Some highly regarded marine artists have spent time working at sea, and while many mariners practiced some artistic discipline, very few ever made the transition from amateur to a full career of a professional artist. Captain C.K. Miller is a shining exception, alongside the ranks of William Coulter and Charles Robert Patterson. The Scottish-born artist took to the sea at 15 on the Steamship CORREO, and took to sketching scenes from his voyages.
Born in Dundee, where the eastern ports offered positions mostly on Artic whalers and fishing fleets, Miller decided to serve out of Glasgow, Whitehaven and Liverpool as well over the next ten years, earning his master’s certificate in 1861, and captaining voyages to the Far East. Paintings from this era surface, but rarely, as he supplemented his income with artistic commissions. Most of his paintings coming from the 1880s and after, when he retired from the nautical trades to pursue art fulltime. He proved to be quite productive, with a wide range of marine subjects. His watchful eye observed and caught a wide swath of commercial steamers, all manner of sailing ships and some of the first armored warships. His expertise traveled to leisure sailing scenes as well, with fresh breezes and challenging nautical environments aplenty. His lone exhibition was in the Royal Scottish Academy, with “After the Squall” in 1888.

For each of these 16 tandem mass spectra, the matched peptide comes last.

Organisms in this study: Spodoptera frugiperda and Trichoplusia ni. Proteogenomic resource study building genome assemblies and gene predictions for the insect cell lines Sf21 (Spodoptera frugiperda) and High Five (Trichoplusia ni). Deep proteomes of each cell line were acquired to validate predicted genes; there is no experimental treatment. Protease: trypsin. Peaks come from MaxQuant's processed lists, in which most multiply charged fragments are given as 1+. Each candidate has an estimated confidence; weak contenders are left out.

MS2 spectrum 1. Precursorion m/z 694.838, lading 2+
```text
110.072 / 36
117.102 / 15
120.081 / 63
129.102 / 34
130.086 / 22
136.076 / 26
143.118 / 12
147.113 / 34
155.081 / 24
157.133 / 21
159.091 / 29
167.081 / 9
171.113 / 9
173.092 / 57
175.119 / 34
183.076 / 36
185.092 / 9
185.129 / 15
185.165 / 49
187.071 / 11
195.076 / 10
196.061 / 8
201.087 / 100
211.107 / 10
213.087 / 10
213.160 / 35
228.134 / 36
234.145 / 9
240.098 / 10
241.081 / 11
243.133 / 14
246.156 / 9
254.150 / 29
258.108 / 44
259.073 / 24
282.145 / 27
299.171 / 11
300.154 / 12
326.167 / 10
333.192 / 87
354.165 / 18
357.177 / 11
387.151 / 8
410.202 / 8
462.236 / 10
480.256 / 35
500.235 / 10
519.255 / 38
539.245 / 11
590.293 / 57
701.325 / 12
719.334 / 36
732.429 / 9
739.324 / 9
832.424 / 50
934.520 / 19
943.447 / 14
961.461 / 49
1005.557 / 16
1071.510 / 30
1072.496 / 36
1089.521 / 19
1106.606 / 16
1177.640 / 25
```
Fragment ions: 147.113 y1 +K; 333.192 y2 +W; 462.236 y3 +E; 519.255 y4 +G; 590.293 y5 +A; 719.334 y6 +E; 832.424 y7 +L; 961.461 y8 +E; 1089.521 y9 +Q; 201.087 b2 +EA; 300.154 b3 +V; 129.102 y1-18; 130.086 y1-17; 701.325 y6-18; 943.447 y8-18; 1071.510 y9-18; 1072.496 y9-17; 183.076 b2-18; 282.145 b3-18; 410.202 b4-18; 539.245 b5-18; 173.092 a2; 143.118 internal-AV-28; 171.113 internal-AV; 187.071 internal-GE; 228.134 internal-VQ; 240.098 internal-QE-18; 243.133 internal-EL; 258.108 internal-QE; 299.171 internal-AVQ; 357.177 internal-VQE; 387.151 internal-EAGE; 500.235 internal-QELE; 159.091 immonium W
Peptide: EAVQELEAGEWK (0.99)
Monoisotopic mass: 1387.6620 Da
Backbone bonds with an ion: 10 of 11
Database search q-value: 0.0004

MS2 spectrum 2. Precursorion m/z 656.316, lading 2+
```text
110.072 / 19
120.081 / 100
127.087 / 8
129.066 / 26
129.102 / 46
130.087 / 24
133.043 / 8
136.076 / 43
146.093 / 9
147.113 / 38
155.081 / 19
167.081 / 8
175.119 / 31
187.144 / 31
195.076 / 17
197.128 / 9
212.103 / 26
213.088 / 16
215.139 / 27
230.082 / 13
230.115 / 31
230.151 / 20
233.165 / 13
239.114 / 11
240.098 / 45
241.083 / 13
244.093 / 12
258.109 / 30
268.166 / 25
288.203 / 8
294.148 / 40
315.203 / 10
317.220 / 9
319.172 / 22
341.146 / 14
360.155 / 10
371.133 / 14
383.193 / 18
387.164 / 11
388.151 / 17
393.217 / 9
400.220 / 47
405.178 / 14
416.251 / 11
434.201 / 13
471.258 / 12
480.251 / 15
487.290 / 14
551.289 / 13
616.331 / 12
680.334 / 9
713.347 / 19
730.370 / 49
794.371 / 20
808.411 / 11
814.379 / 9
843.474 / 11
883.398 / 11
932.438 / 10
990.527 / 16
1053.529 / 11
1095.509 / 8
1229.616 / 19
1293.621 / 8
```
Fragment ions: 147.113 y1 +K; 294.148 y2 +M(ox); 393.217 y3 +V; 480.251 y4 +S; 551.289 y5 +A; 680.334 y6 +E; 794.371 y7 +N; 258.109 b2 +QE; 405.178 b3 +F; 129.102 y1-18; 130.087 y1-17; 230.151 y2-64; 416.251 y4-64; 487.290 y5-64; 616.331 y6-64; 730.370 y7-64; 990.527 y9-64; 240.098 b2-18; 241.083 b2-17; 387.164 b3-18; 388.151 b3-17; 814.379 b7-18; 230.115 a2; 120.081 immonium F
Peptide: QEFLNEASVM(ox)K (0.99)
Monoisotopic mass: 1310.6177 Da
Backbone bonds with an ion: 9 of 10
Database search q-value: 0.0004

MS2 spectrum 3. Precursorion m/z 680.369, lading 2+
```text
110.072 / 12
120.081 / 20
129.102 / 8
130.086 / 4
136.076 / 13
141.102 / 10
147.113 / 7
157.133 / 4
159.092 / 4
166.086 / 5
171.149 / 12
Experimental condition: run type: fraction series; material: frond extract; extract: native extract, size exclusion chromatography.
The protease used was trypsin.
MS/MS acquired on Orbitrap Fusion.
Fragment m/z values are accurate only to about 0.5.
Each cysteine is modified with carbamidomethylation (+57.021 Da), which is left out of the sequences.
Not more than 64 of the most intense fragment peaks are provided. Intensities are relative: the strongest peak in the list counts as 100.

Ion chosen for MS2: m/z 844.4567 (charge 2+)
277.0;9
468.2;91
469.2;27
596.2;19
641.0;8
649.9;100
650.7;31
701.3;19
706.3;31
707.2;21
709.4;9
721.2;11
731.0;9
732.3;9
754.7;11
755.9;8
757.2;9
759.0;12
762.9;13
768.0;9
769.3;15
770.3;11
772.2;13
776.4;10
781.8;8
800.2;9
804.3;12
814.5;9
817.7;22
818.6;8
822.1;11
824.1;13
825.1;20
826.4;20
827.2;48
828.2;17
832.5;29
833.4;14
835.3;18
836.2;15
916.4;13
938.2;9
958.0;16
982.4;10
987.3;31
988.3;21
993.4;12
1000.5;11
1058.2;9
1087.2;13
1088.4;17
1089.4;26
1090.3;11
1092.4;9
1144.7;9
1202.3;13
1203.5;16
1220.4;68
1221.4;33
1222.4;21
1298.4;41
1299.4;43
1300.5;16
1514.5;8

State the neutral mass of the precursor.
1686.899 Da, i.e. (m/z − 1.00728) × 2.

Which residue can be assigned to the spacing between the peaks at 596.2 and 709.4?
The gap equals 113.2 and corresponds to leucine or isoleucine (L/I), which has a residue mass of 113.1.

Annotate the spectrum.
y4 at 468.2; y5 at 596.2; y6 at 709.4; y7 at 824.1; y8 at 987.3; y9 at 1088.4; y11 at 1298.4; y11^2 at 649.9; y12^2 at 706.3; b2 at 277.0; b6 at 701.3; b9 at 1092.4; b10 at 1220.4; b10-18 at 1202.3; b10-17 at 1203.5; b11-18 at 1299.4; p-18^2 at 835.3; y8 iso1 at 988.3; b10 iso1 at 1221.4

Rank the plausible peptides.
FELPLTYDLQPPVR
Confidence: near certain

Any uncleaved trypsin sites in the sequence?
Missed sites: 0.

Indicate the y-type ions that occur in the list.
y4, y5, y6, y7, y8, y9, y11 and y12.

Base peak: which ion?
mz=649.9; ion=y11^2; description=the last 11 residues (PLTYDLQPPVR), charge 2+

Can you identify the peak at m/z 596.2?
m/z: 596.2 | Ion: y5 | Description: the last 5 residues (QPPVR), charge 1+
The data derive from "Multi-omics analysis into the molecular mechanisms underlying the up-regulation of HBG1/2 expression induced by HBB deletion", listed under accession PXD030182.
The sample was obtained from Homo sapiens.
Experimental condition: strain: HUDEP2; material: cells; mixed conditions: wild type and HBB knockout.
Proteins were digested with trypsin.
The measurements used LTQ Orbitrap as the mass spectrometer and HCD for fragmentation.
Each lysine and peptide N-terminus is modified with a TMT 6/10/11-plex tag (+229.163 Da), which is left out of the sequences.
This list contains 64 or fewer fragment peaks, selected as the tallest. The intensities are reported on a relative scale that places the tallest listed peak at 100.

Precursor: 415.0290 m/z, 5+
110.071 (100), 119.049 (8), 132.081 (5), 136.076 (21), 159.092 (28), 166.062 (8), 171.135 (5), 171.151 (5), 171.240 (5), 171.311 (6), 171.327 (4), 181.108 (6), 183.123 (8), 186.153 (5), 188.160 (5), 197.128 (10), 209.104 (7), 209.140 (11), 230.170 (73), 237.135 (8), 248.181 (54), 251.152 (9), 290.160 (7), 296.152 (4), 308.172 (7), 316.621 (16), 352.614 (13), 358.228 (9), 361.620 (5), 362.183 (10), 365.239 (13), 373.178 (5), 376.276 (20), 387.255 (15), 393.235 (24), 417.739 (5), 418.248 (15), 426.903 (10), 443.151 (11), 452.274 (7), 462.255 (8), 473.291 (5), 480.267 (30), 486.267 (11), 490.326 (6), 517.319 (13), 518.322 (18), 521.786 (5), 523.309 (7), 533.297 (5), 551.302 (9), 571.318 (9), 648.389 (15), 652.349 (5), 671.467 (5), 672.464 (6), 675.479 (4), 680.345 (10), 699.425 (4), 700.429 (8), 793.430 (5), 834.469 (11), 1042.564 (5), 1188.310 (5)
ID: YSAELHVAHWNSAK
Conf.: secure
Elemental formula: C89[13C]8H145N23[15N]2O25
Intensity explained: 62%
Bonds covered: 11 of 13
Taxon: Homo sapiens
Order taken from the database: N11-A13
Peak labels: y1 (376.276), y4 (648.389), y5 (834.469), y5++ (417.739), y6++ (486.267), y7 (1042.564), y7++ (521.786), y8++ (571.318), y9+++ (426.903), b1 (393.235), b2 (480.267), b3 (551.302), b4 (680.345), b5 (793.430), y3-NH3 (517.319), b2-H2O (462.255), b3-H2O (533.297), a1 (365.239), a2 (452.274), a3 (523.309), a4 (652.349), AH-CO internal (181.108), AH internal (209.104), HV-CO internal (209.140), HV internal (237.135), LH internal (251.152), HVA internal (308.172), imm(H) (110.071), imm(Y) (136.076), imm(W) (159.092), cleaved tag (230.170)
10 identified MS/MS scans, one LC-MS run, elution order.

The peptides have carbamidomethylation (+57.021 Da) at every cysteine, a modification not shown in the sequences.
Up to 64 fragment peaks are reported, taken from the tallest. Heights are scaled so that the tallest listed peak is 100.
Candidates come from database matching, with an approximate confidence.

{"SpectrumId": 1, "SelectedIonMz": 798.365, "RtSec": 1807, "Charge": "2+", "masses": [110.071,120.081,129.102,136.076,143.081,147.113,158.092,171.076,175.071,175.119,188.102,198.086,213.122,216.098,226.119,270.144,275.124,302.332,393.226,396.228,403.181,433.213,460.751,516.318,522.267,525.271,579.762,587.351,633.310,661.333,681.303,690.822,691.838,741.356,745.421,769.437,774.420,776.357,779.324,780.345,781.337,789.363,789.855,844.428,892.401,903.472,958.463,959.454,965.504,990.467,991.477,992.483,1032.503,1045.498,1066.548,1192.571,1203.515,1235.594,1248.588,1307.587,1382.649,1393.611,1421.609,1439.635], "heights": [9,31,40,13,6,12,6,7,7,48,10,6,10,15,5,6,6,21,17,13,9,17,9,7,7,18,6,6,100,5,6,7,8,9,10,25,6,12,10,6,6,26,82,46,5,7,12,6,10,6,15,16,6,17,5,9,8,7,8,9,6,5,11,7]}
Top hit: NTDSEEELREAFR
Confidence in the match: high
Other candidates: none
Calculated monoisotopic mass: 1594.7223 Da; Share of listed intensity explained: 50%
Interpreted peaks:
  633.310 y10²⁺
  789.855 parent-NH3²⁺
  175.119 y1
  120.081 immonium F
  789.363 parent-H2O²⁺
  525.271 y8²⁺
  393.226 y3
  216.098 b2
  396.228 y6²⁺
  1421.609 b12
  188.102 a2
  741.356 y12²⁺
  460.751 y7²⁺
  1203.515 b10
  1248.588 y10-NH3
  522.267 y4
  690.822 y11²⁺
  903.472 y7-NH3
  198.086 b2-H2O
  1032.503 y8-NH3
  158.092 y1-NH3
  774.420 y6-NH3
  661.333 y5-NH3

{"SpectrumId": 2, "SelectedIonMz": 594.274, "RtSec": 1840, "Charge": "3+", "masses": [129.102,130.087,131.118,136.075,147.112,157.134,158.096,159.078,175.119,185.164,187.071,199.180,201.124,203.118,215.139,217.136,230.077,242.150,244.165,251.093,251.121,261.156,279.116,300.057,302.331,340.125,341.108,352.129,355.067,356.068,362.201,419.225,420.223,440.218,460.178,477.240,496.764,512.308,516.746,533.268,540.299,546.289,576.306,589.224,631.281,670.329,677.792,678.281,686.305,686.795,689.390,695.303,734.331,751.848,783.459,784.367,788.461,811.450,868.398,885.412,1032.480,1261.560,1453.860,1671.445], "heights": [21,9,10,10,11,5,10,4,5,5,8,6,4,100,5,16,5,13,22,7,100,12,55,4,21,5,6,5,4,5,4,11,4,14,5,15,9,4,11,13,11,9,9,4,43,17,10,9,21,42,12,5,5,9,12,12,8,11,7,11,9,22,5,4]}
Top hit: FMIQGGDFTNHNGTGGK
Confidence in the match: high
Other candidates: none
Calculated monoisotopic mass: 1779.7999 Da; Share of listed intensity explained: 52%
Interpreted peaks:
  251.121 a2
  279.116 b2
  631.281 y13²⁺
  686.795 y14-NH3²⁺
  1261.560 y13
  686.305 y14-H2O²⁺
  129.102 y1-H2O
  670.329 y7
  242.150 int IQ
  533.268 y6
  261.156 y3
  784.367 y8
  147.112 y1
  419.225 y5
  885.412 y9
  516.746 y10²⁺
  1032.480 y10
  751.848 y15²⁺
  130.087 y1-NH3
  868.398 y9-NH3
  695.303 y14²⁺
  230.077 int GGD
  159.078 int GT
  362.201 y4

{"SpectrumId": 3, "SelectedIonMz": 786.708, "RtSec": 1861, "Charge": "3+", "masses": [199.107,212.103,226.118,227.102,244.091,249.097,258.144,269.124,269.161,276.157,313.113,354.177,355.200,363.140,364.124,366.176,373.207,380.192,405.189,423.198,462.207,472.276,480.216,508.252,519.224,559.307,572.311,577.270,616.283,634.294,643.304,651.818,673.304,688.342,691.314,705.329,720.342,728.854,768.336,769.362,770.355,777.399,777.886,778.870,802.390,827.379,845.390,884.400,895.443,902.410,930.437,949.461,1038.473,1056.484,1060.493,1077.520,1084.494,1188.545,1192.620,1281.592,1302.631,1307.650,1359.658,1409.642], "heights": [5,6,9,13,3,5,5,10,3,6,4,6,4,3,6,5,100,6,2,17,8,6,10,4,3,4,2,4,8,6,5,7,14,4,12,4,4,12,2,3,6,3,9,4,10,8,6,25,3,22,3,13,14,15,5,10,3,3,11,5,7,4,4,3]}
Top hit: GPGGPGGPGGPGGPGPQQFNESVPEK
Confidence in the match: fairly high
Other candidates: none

Credit to the research of Mrs. Patricia Bouchier, a descendant of the McCorkell Line of shipowners, there exists an extensive report on Miller with a comprehensive catalog raisonné in the National Maritime Museum, Greenwich.